Today Is a Wonderful Day

to (ride a bike) (write a blog) (take the train) (eat bacon)

First there was XOXO and its admonishment to “Work on something you are passionate about, because if it becomes successful you’ll have to do it all the time.” Then there was Bret Victor’s talk on “Inventing on Principle”. Then there was the news that Nic Hughes had lost his fight with cancer. Then there was an acknowledgement of the similarities between Margot and Lucy and the moment I’ve described as my biggest regret. There’s been a serious theme around here and it’s not going to stop with this post.

Nic’s Memorial

Nic’s memorial was last weekend and my friend Steve Collins attended and documented some of it.


In his Flickr I found these words, penned by Kester Brewin for the event:

We gather in protest
in defiance of the absurd and arbitrary cruelty of illness
and say that we will not be cowed
that, though we should not be here
now that we are we will raise our hearts
in glad remembrance of a truly wonderful man
and raise our voices in loud song
against the silence of the grave
and raise our glasses in merry rebellion
against that which comes without thought
and takes those we love from us

In response to the experience, Steve wrote:

nic’s death is a warning. we always think we can meet up some other time - when we’re less busy [but we’re always busy]. and suddenly there is no more time.

the same busyness claims the time we should have been doing the stuff we were placed here to do - our unique contribution or gift. instead we shopped and cleaned and cooked, made trivial phone calls, worked for money, in the hope that when we’d done all these acts of maintenance they would give us time and space for what we really meant to do.

“How You Will Die”

Then, to top it off, Deliberatism (one of my favorite blogs, probably now to become one of your favorites if you take the time to read some of the archive) reminds us:

Like so many things in life, we complicate matters by treating edge cases as high probabilities, while skipping the obvious (and easy to remedy).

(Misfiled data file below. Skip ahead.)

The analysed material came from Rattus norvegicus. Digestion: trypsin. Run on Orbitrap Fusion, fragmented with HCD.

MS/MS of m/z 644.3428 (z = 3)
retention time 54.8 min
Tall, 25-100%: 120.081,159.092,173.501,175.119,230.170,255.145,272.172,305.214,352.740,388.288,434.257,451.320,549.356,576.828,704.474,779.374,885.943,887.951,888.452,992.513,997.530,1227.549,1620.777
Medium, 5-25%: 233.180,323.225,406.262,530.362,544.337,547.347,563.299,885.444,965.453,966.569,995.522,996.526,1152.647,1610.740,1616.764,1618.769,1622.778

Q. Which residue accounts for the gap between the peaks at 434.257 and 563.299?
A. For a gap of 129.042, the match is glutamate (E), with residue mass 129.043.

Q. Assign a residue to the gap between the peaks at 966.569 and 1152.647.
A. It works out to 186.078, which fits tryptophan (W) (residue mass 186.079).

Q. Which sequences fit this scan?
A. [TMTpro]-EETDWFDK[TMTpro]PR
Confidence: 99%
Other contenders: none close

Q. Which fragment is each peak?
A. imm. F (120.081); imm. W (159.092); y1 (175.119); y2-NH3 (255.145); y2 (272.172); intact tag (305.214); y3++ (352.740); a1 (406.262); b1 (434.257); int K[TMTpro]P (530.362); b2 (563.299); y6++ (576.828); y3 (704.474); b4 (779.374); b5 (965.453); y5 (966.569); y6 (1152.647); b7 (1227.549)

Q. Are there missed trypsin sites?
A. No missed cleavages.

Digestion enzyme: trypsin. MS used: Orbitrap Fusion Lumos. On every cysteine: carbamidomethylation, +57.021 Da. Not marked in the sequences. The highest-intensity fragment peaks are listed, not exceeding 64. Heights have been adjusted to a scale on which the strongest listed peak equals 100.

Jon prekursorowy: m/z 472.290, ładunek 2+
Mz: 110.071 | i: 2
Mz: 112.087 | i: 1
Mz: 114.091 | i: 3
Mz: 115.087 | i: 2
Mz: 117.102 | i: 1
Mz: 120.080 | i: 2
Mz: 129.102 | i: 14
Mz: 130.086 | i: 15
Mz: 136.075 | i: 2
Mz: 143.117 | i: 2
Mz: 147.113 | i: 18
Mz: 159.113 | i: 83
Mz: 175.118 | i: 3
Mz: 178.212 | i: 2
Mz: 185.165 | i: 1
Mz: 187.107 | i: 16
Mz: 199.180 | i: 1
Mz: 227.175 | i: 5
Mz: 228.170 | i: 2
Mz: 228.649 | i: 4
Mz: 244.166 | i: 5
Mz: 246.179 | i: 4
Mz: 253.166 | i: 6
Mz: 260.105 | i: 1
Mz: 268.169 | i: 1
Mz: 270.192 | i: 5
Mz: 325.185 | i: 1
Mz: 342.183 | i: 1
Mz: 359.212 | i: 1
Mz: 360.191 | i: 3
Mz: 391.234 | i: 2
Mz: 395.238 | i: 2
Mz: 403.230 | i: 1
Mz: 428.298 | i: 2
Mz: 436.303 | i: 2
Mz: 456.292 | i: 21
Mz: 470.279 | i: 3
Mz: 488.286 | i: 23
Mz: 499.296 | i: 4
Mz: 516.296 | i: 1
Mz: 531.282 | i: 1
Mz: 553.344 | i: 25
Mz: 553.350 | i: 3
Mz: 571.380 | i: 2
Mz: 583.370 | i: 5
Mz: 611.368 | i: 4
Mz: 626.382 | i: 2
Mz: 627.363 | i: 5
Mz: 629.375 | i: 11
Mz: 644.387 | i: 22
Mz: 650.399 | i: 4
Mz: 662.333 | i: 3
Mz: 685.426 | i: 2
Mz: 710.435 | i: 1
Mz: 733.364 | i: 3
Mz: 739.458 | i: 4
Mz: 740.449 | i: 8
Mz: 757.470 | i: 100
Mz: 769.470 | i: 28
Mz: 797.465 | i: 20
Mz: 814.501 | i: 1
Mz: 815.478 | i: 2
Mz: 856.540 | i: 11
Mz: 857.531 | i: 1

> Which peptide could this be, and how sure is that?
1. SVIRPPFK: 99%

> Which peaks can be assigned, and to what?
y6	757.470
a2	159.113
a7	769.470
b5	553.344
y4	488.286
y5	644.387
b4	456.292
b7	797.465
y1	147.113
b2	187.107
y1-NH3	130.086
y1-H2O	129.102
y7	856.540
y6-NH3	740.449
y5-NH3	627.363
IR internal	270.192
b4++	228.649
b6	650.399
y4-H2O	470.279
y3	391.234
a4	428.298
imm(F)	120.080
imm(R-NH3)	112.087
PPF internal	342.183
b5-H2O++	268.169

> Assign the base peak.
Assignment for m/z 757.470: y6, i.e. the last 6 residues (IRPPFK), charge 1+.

The good news? By leaving work early, walking home the long way, and enjoying a good dinner, you’re taking direct action against public enemy number one. Isn’t it a pleasant surprise to find a remedy so appealing?

Unfortunately for us, Nic and Margot were both taken from us too soon and in unlikely ways. Nic’s cancer was exceptionally rare, and I still struggle with the number of unlikely events that led to our loss of Margot. To say it has raised my anxiety and made me particularly prone to “treating edge cases as high probabilities” is putting it lightly. But the additional good news is that the treatment is still the same.

“Cycling’s part of that subtle end of the spectrum.”

One of my main prescriptions is bicycling. Over in my podcast I’ve recently posted two clips of Mike Burrows from The Bike Show, which has this to say about him:

Mike Burrows is probably best known for his design of the Lotus 108 pursuit bike that Chris Boardman rode in the Barcelona Olympics, winning the first gold medal for a British cyclist in over 70 years. But Mike has made a huge contribution to pedal powered machines more widely. His compact road frame first developed for Giant is now a design standard and his designs have moved the world of laid back or recumbent bicycles on from the early, pioneering days in 1970s California. Burrows remains inventive, opinionated and passionate about bicycles.

The first clip is about the freedom that a bicycle engenders, both a freedom in movement but also a freedom from toil.

The second clip is about money and happiness.

So I write this while at work. With a little bit of irony.

Yesterday Penn and I had a day together. First we went to Cindy’s for a 2nd breakfast. Then we hung out at the office for a while; I completed a couple of tasks and he read his book report book. Then we walked to the train, took the train to Mockingbird station, had a drink and a bite at Trinity Hall, shopped at Urban Outfitters (a dress for mom, a hat and a gag gift for Penn), took the train back downtown and drove home, making a quick stop for ice cream. He was perfect the entire afternoon.

So this is just the usual, a post about meaning and more ruminating about how it might be staring me in the face the entire time. Maybe I’m just having a midlife crisis. Maybe I’ve never really been able to distinguish between the important and the merely urgent. Maybe I should just go home.

Later, at home…and maybe I should just keep writing.